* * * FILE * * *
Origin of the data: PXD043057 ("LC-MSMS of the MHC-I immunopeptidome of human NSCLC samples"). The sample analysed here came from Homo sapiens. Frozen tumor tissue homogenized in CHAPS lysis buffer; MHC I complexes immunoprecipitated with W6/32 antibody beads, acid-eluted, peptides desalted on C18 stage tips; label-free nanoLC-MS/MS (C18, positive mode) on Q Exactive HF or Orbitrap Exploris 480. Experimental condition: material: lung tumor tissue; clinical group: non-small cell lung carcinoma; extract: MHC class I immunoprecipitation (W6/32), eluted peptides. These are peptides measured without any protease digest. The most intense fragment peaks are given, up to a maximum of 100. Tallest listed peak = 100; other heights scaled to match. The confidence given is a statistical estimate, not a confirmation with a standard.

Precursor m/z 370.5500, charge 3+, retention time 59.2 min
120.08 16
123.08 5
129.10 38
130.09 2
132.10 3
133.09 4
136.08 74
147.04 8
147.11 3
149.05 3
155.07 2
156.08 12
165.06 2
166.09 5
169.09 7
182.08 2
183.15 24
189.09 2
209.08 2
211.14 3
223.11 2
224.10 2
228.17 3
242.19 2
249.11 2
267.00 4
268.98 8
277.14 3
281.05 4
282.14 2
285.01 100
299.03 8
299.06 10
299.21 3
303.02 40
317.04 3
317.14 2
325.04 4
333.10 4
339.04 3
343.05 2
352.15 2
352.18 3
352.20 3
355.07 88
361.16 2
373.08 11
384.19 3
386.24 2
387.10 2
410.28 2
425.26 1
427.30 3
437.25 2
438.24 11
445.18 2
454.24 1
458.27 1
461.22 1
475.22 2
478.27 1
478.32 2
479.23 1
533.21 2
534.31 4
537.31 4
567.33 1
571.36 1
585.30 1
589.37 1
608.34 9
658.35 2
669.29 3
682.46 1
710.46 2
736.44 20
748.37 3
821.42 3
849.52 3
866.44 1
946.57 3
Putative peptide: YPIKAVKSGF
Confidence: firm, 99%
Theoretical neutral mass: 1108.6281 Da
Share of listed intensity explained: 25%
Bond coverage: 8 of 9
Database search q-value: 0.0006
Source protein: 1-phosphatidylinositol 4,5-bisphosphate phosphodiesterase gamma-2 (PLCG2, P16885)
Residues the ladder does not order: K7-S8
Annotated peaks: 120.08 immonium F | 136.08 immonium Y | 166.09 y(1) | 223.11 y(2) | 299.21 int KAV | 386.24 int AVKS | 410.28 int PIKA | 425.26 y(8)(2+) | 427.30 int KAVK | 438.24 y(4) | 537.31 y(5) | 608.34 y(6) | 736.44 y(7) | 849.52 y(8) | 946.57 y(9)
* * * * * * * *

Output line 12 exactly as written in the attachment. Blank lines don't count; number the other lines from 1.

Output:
149.05 3